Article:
Acheiveing Results to Improve Housing For Torontonians

Tackling Toronto's housing affordability challenges is vital to the long term prosperity of our city and to creating a place where everyone including our sons and daughters can have the opportunity to have a home of their own. As Toronto's Housing Advocate and Chair of Affordable Housing Committee, I know that meeting these challenges takes cooperation between all levels of government, private and non-profit developers and all our housing partners.

This year, we've made important progress with our Open Door Program and the City is on track to approving 1,200 new affordable rental units, surpassing our 1,000 unit target. Recently, I joined Mayor Tory and Daniel's Corporation to break ground on a new 102 affordable homeownership units in Scarborough and just this September, the City and Province announced that 600 new affordable rental units would be created as part of a 2,000 unit rental development. This will be done in partnership with the private and non-profit sectors by taking advantage of surplus public land and lowering the building costs for these units.

As we continue to create housing opportunities for seniors, families, young people and all who are striving to make Toronto their home, we must also ensure that our current housing stock is well maintained. This August, I joined with Ontario's Minister of Housing MPP Peter Milczyn to welcome a $300 million dollar investment as an important down-payment towards the Provincial portion of Toronto Community Housing's (TCH) $2.6 billion capital repair plan.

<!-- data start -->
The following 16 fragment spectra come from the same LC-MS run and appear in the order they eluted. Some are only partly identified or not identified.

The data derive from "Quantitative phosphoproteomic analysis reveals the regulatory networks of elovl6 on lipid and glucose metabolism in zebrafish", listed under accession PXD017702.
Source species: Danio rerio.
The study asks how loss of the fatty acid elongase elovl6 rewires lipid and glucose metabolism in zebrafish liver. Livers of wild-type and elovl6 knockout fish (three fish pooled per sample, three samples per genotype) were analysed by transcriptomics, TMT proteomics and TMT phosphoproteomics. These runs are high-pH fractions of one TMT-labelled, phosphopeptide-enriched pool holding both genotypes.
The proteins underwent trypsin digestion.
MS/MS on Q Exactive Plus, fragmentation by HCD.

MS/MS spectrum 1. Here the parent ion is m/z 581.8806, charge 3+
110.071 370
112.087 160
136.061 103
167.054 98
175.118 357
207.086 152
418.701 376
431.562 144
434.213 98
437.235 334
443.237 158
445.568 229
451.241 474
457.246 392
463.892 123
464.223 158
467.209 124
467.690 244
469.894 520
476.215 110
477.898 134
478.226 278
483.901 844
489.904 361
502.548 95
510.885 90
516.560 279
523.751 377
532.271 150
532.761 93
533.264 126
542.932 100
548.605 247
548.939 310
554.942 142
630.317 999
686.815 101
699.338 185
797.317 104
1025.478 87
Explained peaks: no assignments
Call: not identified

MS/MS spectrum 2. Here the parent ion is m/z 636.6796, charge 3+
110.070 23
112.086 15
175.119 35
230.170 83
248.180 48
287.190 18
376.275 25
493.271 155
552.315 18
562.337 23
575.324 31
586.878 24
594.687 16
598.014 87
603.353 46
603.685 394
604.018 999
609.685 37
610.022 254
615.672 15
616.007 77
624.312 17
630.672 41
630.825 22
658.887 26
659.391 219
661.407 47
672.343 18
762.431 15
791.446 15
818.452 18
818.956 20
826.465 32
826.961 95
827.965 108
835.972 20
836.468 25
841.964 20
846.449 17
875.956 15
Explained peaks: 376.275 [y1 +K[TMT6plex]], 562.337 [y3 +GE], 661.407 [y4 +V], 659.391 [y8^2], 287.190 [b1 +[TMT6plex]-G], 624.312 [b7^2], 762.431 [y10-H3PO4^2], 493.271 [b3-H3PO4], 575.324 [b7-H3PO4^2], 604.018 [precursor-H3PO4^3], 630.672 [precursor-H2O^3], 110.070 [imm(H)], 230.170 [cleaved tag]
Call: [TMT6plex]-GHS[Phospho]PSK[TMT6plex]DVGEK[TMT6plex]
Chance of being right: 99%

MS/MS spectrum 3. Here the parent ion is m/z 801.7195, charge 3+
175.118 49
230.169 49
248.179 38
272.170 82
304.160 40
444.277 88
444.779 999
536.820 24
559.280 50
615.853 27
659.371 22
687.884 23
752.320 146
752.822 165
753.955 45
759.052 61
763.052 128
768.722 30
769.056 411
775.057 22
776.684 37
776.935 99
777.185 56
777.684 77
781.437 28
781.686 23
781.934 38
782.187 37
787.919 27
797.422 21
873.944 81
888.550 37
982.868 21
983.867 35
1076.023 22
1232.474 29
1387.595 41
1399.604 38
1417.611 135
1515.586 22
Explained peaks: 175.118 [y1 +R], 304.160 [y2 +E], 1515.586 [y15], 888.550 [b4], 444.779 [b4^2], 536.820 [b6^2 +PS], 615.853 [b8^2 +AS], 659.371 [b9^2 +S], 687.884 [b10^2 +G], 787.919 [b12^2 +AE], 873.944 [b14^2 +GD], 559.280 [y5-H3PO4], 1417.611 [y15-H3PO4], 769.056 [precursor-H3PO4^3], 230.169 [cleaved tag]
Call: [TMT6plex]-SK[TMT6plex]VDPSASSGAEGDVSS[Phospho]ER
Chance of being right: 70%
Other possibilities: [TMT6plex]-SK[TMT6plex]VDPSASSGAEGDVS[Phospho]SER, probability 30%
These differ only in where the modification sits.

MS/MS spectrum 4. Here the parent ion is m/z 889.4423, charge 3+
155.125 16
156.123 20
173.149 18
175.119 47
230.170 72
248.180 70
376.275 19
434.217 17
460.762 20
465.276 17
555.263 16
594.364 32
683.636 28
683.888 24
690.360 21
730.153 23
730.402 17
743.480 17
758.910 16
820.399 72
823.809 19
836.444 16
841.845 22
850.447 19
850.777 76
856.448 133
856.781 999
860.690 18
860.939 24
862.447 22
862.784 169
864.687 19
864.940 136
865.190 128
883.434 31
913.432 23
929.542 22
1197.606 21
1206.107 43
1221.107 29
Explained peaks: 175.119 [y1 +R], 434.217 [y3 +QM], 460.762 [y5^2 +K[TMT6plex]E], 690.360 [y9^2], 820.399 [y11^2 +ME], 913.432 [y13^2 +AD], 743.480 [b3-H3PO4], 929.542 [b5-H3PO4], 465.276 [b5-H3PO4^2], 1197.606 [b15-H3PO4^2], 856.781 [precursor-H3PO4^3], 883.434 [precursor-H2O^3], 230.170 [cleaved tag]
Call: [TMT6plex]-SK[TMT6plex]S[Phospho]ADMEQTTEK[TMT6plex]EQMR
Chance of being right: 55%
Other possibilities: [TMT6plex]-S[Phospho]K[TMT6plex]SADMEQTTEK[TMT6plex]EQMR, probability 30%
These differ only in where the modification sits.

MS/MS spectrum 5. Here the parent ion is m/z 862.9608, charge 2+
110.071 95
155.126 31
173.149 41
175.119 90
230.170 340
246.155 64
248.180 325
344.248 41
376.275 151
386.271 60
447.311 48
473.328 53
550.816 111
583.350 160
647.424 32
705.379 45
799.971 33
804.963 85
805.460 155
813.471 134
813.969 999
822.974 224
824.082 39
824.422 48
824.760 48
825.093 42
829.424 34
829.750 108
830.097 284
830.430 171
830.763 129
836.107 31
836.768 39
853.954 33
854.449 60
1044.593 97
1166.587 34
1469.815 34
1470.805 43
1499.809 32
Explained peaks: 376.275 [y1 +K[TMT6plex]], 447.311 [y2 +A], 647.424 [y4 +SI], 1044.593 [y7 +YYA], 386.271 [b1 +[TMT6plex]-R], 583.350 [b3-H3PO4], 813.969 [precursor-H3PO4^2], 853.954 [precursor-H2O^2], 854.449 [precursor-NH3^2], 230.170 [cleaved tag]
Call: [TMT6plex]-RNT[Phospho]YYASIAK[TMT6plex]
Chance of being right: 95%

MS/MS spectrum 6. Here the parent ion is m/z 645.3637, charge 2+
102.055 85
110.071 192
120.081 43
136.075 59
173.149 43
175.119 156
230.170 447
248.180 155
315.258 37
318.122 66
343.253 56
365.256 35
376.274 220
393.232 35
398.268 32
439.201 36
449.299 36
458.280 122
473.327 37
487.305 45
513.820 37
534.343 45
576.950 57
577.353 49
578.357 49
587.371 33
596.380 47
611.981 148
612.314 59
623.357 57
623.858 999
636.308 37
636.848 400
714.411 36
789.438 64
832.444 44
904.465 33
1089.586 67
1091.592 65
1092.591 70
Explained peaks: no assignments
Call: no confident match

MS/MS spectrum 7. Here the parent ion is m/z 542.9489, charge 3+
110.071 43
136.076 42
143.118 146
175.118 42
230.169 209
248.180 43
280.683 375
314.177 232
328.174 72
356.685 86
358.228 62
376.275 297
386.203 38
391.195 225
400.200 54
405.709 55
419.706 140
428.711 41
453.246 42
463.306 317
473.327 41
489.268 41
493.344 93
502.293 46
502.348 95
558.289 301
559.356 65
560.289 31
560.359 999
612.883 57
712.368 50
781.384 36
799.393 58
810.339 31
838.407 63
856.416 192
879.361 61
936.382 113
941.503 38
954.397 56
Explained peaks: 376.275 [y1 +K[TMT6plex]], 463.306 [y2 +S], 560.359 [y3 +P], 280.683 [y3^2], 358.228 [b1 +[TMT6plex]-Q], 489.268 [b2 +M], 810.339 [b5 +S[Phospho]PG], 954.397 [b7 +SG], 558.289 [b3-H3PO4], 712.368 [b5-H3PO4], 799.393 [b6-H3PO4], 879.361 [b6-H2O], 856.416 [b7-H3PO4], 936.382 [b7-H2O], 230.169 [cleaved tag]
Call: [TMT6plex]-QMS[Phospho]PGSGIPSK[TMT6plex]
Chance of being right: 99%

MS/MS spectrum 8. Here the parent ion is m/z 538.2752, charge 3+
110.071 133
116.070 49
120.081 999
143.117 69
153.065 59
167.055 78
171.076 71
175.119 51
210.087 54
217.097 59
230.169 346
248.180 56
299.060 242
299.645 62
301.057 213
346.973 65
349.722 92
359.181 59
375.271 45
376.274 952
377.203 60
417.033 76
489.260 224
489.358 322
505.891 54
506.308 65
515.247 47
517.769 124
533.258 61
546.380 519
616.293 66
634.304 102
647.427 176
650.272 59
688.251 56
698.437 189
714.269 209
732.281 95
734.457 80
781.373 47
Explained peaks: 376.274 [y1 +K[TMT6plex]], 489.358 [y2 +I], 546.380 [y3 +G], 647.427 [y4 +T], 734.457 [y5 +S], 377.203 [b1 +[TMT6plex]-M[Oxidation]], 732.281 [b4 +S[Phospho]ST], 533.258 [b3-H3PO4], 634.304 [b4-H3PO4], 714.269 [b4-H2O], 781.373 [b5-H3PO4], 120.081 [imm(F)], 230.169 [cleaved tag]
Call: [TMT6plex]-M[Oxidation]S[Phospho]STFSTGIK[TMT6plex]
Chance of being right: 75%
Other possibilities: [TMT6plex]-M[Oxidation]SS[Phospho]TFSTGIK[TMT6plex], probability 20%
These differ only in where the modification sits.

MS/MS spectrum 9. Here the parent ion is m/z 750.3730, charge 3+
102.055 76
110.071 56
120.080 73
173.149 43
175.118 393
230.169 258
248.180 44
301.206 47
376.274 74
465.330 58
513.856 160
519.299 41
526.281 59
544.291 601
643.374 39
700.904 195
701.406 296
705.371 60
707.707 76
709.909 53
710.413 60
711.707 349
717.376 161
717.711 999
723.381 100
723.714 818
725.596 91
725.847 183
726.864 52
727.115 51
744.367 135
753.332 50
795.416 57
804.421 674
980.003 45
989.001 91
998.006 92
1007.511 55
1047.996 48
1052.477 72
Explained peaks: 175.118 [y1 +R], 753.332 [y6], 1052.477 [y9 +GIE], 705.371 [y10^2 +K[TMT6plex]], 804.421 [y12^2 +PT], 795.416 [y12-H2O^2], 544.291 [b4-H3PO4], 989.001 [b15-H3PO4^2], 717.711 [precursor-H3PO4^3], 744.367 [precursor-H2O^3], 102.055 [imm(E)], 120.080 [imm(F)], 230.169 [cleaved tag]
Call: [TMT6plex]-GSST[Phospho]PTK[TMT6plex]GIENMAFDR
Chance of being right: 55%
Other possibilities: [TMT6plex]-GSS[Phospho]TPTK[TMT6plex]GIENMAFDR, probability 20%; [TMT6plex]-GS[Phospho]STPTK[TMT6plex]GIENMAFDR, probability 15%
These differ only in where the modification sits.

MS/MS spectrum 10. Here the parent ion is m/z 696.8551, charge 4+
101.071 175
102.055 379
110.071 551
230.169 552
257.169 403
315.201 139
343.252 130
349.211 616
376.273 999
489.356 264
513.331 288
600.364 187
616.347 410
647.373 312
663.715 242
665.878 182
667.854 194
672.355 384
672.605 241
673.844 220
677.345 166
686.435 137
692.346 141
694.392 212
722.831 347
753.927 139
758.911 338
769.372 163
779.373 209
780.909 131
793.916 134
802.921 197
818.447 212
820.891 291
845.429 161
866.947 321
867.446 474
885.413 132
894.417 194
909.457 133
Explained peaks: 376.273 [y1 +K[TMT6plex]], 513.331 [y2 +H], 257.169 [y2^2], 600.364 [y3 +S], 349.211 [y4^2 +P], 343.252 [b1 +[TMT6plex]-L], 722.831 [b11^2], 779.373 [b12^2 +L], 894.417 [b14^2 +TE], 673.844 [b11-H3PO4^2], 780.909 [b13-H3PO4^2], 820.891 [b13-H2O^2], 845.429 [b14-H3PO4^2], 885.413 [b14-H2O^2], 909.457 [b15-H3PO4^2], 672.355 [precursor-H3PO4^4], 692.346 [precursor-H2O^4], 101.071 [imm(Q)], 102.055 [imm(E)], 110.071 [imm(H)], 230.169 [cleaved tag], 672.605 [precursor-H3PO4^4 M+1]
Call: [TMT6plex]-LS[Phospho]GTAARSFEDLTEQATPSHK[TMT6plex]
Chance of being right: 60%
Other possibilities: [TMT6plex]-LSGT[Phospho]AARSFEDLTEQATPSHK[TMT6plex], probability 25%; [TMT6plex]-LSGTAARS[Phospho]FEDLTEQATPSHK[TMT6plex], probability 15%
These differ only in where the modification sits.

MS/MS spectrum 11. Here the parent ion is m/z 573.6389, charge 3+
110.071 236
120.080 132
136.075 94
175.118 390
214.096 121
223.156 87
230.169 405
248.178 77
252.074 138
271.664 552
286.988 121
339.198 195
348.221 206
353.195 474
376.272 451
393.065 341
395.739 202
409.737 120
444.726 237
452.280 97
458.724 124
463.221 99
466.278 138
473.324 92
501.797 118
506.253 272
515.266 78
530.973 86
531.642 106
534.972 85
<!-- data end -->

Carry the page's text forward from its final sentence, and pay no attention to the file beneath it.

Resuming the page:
This funding builds on the $1 billion in capital repairs that the City of Toronto has already invested in TCH since 2013, completing almost 50,000 capital repair projects during this period to ensure that tenants can live with dignity in units that are safe.

In addition to this needed funding, we are also transforming TCH to be more responsive to tenants needs and set it on a path towards fiscal sustainability. This summer, City Council unanimously passed Phase 1 of the Tenants First Implementation Plan which will create a new Seniors Housing and Services entity, a new funding model and enable the creation of stronger partnerships with the public and not-for-profit sectors to better provide services and support for all TCH tenants.

We are also moving forward to tackle homelessness and this September, I welcomed the Province's $90 million investment in Toronto. This funding will make a real and immediate difference, helping nearly 2,000 of our most vulnerable people and families get off the streets and into a home with the supports they need to move forward and lead successful lives.

Together these efforts can make a real difference in the lives of so many across our community and our city. At City Hall, I am continuing to push forward with other initiatives like "laneway suites," which can generate new inter-generational and more affordable housing opportunities, while sensitively adding new rental options. The City is also developing a framework to regulate short-term rentals, like Airbnb, to ensure our rental supply is not being abused as vacation rentals for tourists and that Torontonians can access this stock for long-term housing. The City is also evaluating a vacant homes tax mechanism to further incentivize property owners to bring unoccupied units into the market for Torontonians.

There is not one single solution which will solve all our housing problems but all of these efforts are vital to creating a city where all of us and our next generation have an opportunity to share in our prosperity. These efforts are as important as ever with the National Housing Strategy about to be released. Finding solutions to these challenges are not always easy, but what we are proving is that it can be done when we work together.

 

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